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Cleaning Stations

The five-star marine restaurant and spa.

By Hope Milo, Hollins University, Roanoke, Virginia ~Edited by C.E. O’Brien, Ph.D., both from The School for Field Studies, Center for Marine Resource Studies, South Caicos, Turks & Caicos Islands

Coral reefs are well known for their abundance and biodiversity, teeming as they are with multitudes of organisms hovering over heads of flower coral or ducking inside tunnels and hidey holes. In studying these bastions of diversity, researchers have discovered similarities between these marine ecosystems and our own bustling towns and cities.

This Nassau Grouper assumes a stationary, head-up position with its mouth open, a common pose at cleaning stations.

Indeed, the organisms that inhabit the reefs are quite used to living communally, as these species have co-existed for millions of years. The immense biodiversity within the rich but confined coral ecosystems has over time driven adaptive radiations of intriguing behaviors that increase organisms’ likelihood of survival and success. For instance, some fish swim together, some live together, and some even hunt together. Within species, cooperation confers benefits to individuals such as protection, coordination, and more efficient dissemination of information. However, there are also examples in which evolution results in cooperation between species. This cooperation is known as symbiosis, quite literally meaning “living together,” and it refers to a relationship in which two species live in close proximity and accrue some advantages (and sometimes, disadvantages) through their association.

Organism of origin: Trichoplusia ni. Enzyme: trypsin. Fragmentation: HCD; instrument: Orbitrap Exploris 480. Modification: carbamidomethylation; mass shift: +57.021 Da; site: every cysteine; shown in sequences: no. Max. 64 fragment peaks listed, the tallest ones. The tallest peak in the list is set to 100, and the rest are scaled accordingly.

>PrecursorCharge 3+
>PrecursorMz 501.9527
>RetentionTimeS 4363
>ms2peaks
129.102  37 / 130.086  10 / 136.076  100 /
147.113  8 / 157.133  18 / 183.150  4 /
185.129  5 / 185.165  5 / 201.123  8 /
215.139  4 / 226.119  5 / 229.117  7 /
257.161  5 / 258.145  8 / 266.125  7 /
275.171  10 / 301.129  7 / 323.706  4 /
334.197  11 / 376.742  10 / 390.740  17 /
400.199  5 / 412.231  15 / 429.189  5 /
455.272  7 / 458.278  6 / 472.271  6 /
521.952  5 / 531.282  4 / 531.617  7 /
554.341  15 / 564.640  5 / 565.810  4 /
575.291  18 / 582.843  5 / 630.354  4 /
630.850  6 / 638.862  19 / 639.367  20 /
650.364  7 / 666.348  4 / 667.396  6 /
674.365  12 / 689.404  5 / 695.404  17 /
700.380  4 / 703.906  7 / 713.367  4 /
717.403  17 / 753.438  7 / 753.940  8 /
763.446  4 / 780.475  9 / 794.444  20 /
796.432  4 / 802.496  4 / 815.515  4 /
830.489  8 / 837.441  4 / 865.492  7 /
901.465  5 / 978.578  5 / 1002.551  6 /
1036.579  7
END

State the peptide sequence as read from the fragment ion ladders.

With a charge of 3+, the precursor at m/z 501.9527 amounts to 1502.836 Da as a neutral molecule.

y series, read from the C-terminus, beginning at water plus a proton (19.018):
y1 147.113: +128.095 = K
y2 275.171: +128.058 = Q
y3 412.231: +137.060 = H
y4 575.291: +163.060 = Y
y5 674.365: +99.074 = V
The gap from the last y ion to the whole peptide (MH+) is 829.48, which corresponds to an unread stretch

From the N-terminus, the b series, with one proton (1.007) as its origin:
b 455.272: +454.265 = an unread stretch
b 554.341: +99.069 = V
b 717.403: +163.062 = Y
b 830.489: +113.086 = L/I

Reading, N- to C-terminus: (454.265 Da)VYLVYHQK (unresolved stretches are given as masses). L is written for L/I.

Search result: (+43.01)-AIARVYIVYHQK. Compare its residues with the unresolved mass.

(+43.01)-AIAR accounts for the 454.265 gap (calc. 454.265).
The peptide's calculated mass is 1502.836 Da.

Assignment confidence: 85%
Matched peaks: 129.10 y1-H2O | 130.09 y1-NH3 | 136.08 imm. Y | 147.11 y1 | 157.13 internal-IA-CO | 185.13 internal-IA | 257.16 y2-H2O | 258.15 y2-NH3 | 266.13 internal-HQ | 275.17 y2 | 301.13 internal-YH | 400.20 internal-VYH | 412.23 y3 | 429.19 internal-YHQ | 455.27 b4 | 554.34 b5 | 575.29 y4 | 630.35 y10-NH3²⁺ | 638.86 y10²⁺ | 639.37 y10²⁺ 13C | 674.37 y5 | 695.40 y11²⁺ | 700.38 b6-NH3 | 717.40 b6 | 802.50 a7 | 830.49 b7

There are three primary types of symbiosis, each describing the benefits—or detriments—the species involved in the relationship exchange. The first of these is parasitism, where one species benefits at the expense of another species, referred to as a host. A second type is commensalism, in which one species benefits from an association with another while the other is neither harmed nor helped. The third type, mutualism, involves two species forming an alliance that is advantageous for both. Mutualism is further subdivided into facultative and obligate forms. The former describes a beneficial relationship in which an organism could survive without the other (it is helpful, but not necessary) while the latter describes one which an organism requires for survival.